Have you ever wondered what it’s like to be part of the crew of an advocacy ship? Sailing around the globe, braving the waves, meeting and hearing stories of impacted communities firsthand, and contributing to scientific research while campaigning for environmental and social justice.

Today, we delve into the journey of two Filipina volunteers who embarked on a voyage aboard the Greenpeace ship – the Rainbow Warrior – a journey that proved to be life-changing.

Meet Jolina and Val

Jolina Loneza, a 27-year-old architectural designer with a keen interest in environmental sustainability, hails from Candaba, Pampanga, a place that experiences deep floods almost every year. It is this very issue that made her interested in knowing more about environmental issues and helping find solutions for it, leading her to volunteer for Greenpeace. “It was a normal routine growing up: going to school, walking through floods, riding in a garbage truck, and taking a jeepney while soaked. Solutions are there! But the root problem lies within the system. I don’t want the next generation to grow up thinking that they always need to adapt to problems caused by selfishness.”

Valian Urag, known to many as Val, works in the hotel industry and is passionate about promoting sustainable practices within her community. While working in El Nido, Palawan, she was mesmerized by the beauty of our oceans but saddened whenever plastic pollution began to creep in after monsoon waves. She made an effort to educate people online but realized that something else is needed to make a significant impact. “I realized that the effort I was putting into raising awareness about single-use plastics and their effects on marine life in Palawan was not enough. The plastic waste problem is escalating by the minute, and Palawan cannot be the only part of the world affected by it. It is a global issue.”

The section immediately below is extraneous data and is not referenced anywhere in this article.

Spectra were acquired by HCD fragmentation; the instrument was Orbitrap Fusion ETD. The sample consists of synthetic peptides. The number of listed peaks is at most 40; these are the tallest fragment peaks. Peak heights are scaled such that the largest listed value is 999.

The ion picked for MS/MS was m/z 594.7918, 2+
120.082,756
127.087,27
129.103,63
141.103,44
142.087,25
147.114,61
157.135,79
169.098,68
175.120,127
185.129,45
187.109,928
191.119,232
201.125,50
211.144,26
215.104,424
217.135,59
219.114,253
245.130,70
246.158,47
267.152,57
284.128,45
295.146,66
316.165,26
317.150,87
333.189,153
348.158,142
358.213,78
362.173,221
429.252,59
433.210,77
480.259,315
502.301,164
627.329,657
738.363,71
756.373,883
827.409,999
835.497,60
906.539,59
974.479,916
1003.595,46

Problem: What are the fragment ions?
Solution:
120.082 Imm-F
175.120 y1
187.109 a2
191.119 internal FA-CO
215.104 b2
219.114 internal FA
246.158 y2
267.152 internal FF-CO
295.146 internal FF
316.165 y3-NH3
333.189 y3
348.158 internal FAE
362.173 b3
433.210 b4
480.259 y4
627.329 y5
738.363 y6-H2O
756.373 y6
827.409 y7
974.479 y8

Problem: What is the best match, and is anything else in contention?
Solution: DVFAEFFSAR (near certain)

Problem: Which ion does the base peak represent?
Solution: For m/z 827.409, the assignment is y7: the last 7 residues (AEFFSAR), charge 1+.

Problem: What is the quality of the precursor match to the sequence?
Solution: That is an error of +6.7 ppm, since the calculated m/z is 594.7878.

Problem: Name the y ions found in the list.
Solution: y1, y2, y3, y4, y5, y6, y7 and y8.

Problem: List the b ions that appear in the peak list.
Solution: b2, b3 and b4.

The Journey Begins

Ignited by their passion for environmental justice, Jolina and Val seized the opportunity to volunteer aboard the Rainbow Warrior last December 2023. Fresh off from the Climate Reparations Ship Tour in the Philippines, the ship’s mission was to raise awareness about the interconnectedness of environmental and social issues, advocate for policy reform, and empower communities to enact change.

“As a volunteer, I am aware of the legendary tales of Greenpeace ships’ quests to stop nuclear bomb tests. This, along with the other tales of how Greenpeace takes action on the vast ocean against environmental crimes, is something I have always wanted to witness,” Jolina explains.

Open Boat Tour in Manila. © Chris J Ratcliffe / Greenpeace
Talks on Climate Action onboard the Rainbow Warrior in Manila, Philippines. © Chris J Ratcliffe / Greenpeace

“We were deckhands on the ship, and for a short period, I also became an assistant chef, and occasionally, a birthday card maker (voluntarily)! We also experienced becoming garbologists – a fancy name for people who sort the garbage on board and place them in the proper bins. For the three months I was there, we were lucky to experience all the things the ship does, including the maintenance period (changing all the sails, painting, chipping, making sure everything is tidy as we have daily morning cleaning), the ship tour period (we assisted in setting up the deck for events, created banners, and were stationed to give tours of the helideck and bow. This was probably my favorite part as I got to share our experiences and answer questions about the campaigns and how Greenpeace ships contribute to them), and research (we had scientists on board and helped them with their research. We learned a lot about cetaceans and did rounds observing the ocean to sight them).”

Eye-opening moments

Reflecting on their time at sea, Jolina and Val recount several eye-opening moments that left a lasting impression.